Fiddlehead fern information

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"It's shaped like the head of a violin, but it's the size of your curled baby finger. It tastes like a cross between asparagus, spinach and okra, but in actuality, no other flavor...[quite matches] it. It grows wild in damp areas - it is especially prosperous in New England forests - and it turns up at specialty markets and the finest restaurants across the United States. A unique American delicacy, it's known as the fiddlehead fern.

"Butch Wells knows a thing or two about fiddleheads. Wells is the largest processor of fiddleheads in the state of Maine, probably in the United States. Last year, his company, W.S. Wells & Son of Wilton, Maine, handled 24 tons of fiddleheads. His wares have been shipped as far away as Japan and are served at prestigious restaurants such as the Four Seasons in New York.

"The company was started in 1896 by Wells' grandfather, Walter Scott. 'The neighbors would bring over vegetables from their victory gardens for Grandfather to can,' recalls Wells. For many years, creamed corn was the big seller, but in the '50s the big canneries began to put the little guys out of business. Butch, whose real name is into fiddleheads by accident. It probably saved the business. Wells had never eaten a fiddlehead, but his wife Jeanne grew up with them. In 1968, some friends from Vermont asked Wells to can a batch of fiddleheads they had gathered.

That got him started and he put up three tons the first year; they sold like proverbial hotcakes. He decided to specialize in vegetables overlooked by the big canneries: dandelion greens, beet greens and fiddleheads. Today, he averages 25 to 30 tons...of fiddleheads a year, depending on growing conditions."

"The fiddlehead is the furled shoot of a freshly sprouted ostrich fern. It resembles a bishop's crosier, or the head of [a] fiddle, which is how it acquired its name. There are dozens of varieties of ferns in the U.S.

'Some taste bitter; other will make you downright sick,' warns Wells. 'The ostrich is the only fern that is safe for people to eat.' "...the ostrich fern is easy to recognize. It is covered with a papery brown membrane, which Wells likens to onion skin. (Nonedible varieties may be covered with white, black, or cinnamon-colored fuzz.) Another feature distinguishes the ostrich from inedible ferns: the cross-section of the stem, when cut, resembles a horseshoe.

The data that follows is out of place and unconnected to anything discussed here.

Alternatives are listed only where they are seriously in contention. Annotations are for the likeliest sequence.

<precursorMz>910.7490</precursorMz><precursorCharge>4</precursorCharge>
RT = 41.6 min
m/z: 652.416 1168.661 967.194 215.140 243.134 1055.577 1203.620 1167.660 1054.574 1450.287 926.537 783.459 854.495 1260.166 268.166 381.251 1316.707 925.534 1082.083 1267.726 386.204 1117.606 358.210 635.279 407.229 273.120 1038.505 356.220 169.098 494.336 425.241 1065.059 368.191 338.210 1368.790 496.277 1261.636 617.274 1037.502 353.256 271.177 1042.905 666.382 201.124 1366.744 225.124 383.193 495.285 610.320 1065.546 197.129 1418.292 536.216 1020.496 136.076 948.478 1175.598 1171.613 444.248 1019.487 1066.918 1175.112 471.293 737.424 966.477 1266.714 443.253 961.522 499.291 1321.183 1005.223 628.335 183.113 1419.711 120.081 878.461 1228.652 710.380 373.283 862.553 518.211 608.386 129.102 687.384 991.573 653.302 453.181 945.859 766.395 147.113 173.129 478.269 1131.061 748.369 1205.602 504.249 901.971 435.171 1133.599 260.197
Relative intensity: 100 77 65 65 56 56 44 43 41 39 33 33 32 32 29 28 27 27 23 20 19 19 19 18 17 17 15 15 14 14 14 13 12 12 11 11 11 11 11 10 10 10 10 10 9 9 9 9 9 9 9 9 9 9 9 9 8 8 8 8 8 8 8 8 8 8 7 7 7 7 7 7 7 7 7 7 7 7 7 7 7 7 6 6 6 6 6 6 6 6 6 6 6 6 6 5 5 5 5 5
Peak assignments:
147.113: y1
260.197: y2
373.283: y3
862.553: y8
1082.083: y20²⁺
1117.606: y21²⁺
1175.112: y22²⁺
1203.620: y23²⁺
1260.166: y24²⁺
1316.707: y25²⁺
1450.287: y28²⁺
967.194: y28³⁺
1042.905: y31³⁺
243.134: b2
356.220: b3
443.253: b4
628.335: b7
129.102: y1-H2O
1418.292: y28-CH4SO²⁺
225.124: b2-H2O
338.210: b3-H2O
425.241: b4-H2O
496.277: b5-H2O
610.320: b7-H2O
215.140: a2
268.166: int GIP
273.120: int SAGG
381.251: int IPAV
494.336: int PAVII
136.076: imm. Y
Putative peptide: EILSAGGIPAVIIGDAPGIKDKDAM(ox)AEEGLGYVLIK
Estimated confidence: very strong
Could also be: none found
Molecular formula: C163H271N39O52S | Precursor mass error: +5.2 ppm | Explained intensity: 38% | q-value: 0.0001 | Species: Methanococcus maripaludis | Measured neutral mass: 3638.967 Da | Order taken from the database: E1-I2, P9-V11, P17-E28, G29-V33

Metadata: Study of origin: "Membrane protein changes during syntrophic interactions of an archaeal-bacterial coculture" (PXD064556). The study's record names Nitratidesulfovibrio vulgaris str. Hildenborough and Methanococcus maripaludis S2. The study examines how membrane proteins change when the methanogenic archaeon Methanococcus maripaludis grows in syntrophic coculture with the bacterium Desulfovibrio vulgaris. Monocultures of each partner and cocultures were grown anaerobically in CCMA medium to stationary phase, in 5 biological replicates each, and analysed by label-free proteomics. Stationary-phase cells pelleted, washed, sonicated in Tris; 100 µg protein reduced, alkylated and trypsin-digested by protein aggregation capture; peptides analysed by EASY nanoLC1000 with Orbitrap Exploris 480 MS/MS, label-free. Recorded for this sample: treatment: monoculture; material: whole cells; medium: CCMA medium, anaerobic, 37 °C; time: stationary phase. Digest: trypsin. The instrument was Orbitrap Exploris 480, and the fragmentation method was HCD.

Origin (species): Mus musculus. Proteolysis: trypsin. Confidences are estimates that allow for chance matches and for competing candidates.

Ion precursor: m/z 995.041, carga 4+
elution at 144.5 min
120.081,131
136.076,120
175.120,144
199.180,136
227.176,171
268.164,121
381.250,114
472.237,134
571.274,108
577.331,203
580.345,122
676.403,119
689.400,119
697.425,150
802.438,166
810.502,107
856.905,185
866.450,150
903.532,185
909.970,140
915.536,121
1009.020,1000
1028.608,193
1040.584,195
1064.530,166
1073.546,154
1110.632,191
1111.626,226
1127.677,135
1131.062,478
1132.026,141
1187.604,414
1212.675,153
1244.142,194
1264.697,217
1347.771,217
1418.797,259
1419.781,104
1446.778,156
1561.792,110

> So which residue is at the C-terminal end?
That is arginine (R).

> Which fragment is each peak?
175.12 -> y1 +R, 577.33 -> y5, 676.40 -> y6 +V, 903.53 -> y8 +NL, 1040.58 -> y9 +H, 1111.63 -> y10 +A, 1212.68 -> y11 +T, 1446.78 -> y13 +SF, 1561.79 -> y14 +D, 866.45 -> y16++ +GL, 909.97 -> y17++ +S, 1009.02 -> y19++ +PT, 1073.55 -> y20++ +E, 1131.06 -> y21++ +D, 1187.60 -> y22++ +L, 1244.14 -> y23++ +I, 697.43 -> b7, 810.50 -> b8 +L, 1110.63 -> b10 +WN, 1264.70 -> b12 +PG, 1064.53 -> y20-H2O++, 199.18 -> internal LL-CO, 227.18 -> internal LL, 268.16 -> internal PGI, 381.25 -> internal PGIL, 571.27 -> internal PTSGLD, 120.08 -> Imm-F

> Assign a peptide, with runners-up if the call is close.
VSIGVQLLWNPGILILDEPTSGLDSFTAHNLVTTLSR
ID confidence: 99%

"The fiddlehead pokes it head above the ground in early May and is good to eat for about three weeks. At the start of the season, Wells puts the word out to about 200 pickers in Maine and Vermont. 'We have young and old, married and single, the unemployed and people working two jobs,' says Wells. Fifteen pounds an hour is the average but a good picker can bring in 200 pounds a day. The pickers are notoriously tight-lipped about the location of prolific fern patches..." "Fiddlehead picking is hard work: the ferns grow close to the ground, so the picker spends most of the day hunched over. It's best snapped off the stem, not cut, and grows in clusters of eight or 10. Wells has his pickers gather them when they are about three inches high with one inch of stem.

'They're harder to pick that way, but the quality is better,' he says.

"The best weather conditions for fiddleheads are a lot of snow in the winter and a good, long, slow-warming spring. Wells hopes for two or three nights of cold weather in spring to slow the unfurling process. The fern must be eaten or processed before the frond unfurls.

"The ferns are processed in a brand-new facility in Chesterville, Maine.

The ferns are placed in a dry wheel tumbler where a fan blows away the papery skin. Next, the ferns are washed three times, then sorted and blanched. The canned fiddleheads will be cooked in a retort for 30 minutes. 'This makes the product softer than I would wish for, but it's required by the FDA,' Wells says." "Half of the crop is shipped fresh to produce markets across the U.S. (The Boston-based supermarket Stop 'N Shop alone buys six to eight tons.) The remainder will be pickled in vinegar and brine with a spice mixture invented by Jeanne Wells. 'It contains garlic, bay leaf and red pepper, habit forming,' Jeanne says.

"When buying fiddleheads, consumers are advised by Wells to look for bright green, fresh-looking ferns with tightly furled fronds. 'The browner the stem, the longer the fern has been sitting around,' Wells says. The discolored part isn't harmful to eat, but most people prefer to cut it off.

"The only hard part about preparing fiddlehead ferns is removing the skin.

Jeanne...suggests placing the fiddleheads in a lettuce dryer with a lid and shaking them for 5 to 10 minutes. Rinse them in a bowl of cold water afterward and the chaff will float away. 'Or you can bring them to the shop and we'll clean them for 20 cents a pound,' Jeanne says." "Fiddlehead ferns can be prepared any way in which spinach or asparagus would. [And if fresh fiddleheads are unavailable, replace them with asparagus rather than using canned fiddleheads, the author says.] The Wellses boil them until tender, and then bake them in casseroles and quiche. When tasting fiddlehead ferns for the first time, try a simple preparation, so you appreciate the unique flavor of the fern.

"The Wellses also pickle dandelion buds and string beans. The demand for these items and their fiddleheads far exceeds the supply..." From Steven Raichlen's 05/02/90"No Time to Fiddle Around: The Season is Short for the Elusive Ostrich Fern Sprout" article in "The Washington (DC) Post." Pg. E16. Posted by Cathy Harned.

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